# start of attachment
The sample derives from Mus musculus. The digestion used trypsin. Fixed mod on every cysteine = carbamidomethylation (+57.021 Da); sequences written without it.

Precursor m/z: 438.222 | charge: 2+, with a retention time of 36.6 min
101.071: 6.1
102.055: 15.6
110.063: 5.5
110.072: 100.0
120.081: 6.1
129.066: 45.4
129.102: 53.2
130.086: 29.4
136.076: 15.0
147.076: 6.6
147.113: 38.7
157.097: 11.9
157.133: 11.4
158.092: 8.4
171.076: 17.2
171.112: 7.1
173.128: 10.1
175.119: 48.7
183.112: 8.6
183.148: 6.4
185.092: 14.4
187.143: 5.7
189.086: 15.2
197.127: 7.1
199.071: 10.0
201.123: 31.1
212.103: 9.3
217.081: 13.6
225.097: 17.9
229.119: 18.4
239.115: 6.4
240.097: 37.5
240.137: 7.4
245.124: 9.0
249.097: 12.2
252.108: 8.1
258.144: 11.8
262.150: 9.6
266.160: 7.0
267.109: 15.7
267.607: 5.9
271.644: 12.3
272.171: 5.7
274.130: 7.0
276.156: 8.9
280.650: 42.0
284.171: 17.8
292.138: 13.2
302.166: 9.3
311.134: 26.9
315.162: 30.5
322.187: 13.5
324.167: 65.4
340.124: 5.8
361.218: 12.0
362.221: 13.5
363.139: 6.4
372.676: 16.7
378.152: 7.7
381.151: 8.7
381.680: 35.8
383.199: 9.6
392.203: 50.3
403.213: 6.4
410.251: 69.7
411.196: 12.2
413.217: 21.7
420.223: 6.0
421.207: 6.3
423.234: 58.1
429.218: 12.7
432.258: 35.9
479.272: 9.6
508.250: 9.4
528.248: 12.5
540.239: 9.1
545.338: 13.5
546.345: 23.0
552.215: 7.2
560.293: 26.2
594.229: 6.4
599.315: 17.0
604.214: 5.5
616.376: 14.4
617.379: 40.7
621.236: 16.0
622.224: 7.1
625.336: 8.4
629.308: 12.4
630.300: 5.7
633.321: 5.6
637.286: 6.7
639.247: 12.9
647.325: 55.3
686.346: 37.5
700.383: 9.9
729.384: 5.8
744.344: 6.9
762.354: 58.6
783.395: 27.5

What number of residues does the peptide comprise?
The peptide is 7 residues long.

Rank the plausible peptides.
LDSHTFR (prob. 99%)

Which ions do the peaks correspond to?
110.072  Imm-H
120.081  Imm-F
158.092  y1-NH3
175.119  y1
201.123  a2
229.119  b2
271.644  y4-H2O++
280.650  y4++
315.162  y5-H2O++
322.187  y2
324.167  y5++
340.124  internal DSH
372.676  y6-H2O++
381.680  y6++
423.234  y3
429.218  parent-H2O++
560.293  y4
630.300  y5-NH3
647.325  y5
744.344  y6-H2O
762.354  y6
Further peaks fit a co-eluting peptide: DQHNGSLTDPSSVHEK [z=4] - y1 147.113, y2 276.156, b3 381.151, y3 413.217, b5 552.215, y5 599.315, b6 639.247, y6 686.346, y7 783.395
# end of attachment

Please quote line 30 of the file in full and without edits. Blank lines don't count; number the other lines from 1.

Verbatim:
217.081: 13.6